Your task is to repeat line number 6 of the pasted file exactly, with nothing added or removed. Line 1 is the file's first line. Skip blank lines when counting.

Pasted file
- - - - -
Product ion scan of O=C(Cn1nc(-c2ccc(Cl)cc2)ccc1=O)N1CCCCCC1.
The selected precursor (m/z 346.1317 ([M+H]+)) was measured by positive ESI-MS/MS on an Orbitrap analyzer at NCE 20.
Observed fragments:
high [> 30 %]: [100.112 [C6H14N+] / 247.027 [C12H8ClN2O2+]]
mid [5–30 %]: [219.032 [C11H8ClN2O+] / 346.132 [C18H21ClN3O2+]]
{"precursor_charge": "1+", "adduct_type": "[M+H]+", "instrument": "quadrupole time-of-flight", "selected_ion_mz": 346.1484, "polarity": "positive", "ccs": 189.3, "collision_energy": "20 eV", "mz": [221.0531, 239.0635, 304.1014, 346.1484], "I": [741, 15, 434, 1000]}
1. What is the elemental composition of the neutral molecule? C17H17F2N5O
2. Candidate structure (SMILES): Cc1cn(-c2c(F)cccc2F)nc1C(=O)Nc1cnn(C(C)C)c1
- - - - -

{"precursor_charge": "1+", "adduct_type": "[M+H]+", "instrument": "quadrupole time-of-flight", "selected_ion_mz": 346.1484, "polarity": "positive", "ccs": 189.3, "collision_energy": "20 eV", "mz": [221.0531, 239.0635, 304.1014, 346.1484], "I": [741, 15, 434, 1000]}